Compute Clusters

PAOC's compute clusters provide students and researchers with enviable computing resources.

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PAOC currently supports a number of systems, principle among which are the ACES, Darwin, eLorenz and Svante compute clusters.


ACES is a platform for cross-disciplinary collaboration between Earth science researchers and computer science researchers at MIT. For more information visit the cluster website.


Named for the Darwin Project, this facility was created as a resource for modeling upper ocean biological diversity and plankton population changes. The computational core is a 512 core cluster capable of performing 6 TFLOPS with a Terrabyte of memory and half a Petabyte of storage.

  • a 128 compute cluster with 512 cores with a high-speed Myrinet interconnect.
  • a roughly 500TB high-performance GPFS parallel filesystem
  • a 60 2560x1600 pixel panel, 240 Megapixel display system
  • 10 gigabit based networking infrastructure linking around campus and to external project partners.

For more information, visit the Darwin Computational Facility wiki.

  • 4 x dual X5550 (quad-core) @ 2.67GHz, 24GB/node
  • 4 x dual X5650 (hex-core)  @ 2.67GHz, 24GB/node
  • low-latency infiniband network
  • 13TB glusterfs filesystem (nufa)
  • 80 real cores = 160 hyperthreaded cores

To request a username on elorenz, e-mail For more information, visit the eLorenz Cluster wiki.


Named after  Svante Arrhenius, the Swedish scientist who first speculated about fossil fuel emissions and the greenhouse effect, the Svante cluster is available for students, post-docs, and researchers affiliated with The Joint Program on the Science and Policy of Global Change  or The Center For Global Change Science.

  • 64 compute nodes, using the either the Intel "nehalem" or "sandy bridge" chipset, running @ 2.60-3.47 GHz and equipped with 12-64 GB RAM per node (approximately 750 total physical cores)
  • Six dedicated high-capacity file server nodes; total disk storage capacity is over 400 TB.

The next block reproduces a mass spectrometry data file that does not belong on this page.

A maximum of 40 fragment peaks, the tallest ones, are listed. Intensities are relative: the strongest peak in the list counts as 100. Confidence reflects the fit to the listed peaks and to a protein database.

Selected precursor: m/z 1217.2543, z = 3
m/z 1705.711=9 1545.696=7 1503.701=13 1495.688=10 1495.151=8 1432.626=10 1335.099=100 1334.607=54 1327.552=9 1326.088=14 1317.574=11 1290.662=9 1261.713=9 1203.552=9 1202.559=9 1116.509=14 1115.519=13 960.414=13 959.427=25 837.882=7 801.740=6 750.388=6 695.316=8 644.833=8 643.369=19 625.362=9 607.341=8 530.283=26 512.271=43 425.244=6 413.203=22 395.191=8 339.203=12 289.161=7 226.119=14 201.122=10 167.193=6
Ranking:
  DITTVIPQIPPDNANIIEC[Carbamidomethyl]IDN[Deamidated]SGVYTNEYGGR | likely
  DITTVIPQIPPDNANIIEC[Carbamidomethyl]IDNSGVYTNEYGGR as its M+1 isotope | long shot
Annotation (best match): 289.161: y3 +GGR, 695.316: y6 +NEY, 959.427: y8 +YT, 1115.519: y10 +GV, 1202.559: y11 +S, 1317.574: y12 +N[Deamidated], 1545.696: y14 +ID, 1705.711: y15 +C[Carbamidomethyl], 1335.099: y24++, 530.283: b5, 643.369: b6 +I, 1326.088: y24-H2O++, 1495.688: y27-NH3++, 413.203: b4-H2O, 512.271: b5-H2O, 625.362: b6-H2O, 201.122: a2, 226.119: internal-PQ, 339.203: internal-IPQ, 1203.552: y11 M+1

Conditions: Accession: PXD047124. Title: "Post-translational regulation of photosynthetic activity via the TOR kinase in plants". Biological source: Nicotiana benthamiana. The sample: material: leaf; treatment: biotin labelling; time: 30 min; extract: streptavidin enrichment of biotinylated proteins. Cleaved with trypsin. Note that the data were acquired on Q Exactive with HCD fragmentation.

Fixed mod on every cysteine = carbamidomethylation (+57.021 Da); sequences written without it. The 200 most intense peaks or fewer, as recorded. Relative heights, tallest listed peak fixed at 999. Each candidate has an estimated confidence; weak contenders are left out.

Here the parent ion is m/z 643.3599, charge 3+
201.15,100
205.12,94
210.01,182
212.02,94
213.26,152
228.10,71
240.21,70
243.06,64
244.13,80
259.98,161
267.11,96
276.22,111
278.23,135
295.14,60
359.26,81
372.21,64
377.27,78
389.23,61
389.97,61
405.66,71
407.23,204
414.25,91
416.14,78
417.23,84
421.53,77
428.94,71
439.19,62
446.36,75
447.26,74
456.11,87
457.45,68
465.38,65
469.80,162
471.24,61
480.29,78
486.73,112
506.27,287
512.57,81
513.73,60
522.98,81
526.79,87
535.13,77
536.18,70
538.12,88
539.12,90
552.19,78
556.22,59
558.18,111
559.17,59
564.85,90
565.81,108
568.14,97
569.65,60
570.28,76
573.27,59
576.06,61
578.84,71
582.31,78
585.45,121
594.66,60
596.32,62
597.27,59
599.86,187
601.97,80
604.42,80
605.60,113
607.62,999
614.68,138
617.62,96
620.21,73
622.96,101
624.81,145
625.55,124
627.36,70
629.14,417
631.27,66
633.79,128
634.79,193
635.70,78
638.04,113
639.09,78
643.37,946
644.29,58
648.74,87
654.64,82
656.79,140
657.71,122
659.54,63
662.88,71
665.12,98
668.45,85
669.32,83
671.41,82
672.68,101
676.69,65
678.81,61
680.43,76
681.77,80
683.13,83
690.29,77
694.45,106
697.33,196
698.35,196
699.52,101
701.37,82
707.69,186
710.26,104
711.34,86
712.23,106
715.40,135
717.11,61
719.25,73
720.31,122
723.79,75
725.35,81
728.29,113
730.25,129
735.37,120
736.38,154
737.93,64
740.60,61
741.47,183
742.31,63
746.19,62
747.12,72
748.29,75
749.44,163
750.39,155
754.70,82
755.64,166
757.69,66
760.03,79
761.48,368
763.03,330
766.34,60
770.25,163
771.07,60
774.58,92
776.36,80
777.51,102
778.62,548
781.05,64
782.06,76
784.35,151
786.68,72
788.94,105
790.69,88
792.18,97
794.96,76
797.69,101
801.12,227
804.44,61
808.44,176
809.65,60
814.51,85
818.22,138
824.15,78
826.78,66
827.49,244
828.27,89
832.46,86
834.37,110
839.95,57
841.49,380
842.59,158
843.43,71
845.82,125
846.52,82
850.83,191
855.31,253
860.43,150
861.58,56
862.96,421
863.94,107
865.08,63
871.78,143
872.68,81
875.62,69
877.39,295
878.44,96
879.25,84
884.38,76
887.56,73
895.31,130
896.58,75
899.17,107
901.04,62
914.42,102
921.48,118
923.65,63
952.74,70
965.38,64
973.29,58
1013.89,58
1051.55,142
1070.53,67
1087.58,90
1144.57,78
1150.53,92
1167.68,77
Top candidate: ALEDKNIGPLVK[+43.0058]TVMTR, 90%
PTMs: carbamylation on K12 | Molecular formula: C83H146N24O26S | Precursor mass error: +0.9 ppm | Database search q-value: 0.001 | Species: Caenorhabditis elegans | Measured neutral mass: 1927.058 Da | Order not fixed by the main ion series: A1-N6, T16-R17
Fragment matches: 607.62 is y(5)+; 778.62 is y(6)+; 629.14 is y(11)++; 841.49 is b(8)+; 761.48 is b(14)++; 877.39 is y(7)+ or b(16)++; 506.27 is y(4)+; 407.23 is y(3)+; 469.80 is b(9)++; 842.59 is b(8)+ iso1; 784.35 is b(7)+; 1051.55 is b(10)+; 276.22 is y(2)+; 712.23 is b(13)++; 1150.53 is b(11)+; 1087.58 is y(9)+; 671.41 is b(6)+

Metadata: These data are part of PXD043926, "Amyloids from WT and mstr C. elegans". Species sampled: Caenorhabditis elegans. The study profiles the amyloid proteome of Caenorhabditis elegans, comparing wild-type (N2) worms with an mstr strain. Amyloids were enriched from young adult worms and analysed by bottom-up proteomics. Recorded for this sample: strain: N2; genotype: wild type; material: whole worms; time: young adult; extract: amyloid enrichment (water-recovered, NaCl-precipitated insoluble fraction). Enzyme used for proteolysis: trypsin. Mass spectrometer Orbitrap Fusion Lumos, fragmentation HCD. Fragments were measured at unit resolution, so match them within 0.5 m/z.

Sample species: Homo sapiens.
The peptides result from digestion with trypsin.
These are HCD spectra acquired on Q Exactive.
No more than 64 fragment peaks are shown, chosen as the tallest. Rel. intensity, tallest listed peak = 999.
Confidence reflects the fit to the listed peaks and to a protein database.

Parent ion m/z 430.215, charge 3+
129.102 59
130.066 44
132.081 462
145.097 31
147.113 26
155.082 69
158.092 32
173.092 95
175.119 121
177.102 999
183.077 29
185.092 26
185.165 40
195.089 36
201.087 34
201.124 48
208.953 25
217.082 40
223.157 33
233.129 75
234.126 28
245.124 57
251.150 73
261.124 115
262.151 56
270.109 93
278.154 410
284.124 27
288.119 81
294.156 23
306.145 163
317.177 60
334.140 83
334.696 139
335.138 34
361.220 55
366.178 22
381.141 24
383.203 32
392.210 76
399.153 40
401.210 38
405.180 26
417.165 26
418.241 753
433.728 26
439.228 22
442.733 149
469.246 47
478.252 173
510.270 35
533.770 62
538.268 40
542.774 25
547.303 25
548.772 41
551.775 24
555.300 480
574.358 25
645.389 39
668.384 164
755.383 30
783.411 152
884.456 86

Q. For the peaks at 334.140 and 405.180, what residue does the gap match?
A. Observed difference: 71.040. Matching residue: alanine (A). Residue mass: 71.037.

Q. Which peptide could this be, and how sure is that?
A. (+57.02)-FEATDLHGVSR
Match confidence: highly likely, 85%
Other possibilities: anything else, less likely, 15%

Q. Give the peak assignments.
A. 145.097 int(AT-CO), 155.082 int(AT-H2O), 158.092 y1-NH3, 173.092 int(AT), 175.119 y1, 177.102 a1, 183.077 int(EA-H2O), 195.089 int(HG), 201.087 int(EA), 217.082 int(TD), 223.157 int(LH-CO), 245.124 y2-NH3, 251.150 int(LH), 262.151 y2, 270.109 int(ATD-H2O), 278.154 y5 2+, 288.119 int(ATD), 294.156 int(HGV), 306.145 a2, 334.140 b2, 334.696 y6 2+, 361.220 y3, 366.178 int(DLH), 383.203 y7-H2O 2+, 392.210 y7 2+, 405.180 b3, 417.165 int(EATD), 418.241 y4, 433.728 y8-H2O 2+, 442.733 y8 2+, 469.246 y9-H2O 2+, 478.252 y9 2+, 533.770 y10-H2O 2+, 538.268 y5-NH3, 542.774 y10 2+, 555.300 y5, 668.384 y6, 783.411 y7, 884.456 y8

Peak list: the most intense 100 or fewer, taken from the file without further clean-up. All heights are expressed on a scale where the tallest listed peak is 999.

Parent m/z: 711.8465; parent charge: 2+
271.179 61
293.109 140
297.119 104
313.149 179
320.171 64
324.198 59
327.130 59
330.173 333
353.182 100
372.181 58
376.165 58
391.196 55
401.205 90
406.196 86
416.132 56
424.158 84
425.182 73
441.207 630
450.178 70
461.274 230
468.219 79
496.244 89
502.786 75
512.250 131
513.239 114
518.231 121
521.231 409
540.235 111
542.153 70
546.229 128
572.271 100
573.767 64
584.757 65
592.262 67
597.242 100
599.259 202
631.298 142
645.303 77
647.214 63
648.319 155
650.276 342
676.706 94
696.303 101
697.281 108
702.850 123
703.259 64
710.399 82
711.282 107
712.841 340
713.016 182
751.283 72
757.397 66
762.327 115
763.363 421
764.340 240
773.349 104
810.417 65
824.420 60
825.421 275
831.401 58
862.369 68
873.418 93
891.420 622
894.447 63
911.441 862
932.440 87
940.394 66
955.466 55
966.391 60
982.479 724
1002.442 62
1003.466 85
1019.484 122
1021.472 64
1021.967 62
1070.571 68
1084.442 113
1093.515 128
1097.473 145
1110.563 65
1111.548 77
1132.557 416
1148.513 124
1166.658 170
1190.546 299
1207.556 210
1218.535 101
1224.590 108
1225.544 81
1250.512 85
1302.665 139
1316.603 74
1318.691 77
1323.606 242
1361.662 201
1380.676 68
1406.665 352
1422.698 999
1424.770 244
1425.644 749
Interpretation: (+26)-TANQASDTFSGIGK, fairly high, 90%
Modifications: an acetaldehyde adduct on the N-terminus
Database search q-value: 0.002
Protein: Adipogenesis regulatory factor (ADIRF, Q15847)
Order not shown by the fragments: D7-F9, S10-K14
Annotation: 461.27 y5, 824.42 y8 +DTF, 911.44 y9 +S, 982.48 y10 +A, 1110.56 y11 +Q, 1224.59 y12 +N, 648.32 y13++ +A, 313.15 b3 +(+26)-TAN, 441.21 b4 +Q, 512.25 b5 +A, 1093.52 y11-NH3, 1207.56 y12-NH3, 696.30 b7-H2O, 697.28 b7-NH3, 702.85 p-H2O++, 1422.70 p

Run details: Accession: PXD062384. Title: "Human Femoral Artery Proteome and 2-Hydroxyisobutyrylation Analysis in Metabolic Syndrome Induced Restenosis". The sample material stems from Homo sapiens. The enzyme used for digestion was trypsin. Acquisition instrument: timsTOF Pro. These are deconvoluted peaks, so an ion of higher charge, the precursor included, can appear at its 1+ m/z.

• Compute and file server nodes interconnected by a low-latency infiniband fabric.

For more information or to request an account, please email


To provide a means of visualizing large single image fields, or simultaneously comparing multiple synchronous fields, researchers in PAOC has been developing and installing a growing number of "viz-walls".

The biggest installation, Viz-Wall-1, is a 10 x 6 matrix of 2560 x 1600 pixel resolution LCD's in the Stata Center. Funded as part of the Darwin Project, it provides an unparalleled tool for displaying the wealth of high-resolution images and movies generated in the course of PAOC's research activities. It also serves as a compelling outreach tool, housed as it is in a non-Earth-Sciences-centric part of campus. Under the hood (or rather behind the monitors) a head node manages processing and synchronous distribution of the component image fragments under each compute node. Two screens share one compute node between them.

The 4 x 4 screen initial prototype, Viz-Wall-0, can be found on the 16th floor of the Green Building where it is used as a teaching tool in the Synoptic Lab.

Viz-Wall-2 (Viz-Wall-1's 2 x 2 screen younger sibling) is located on the 15th Floor of the Green Building. Field tests of a touch-sensitive control screen are on-going so feel free to come and play...

The LCD walls are designed as a community facility. If you are interested in displaying information on them please contact Chris Hill or Oliver Jahn.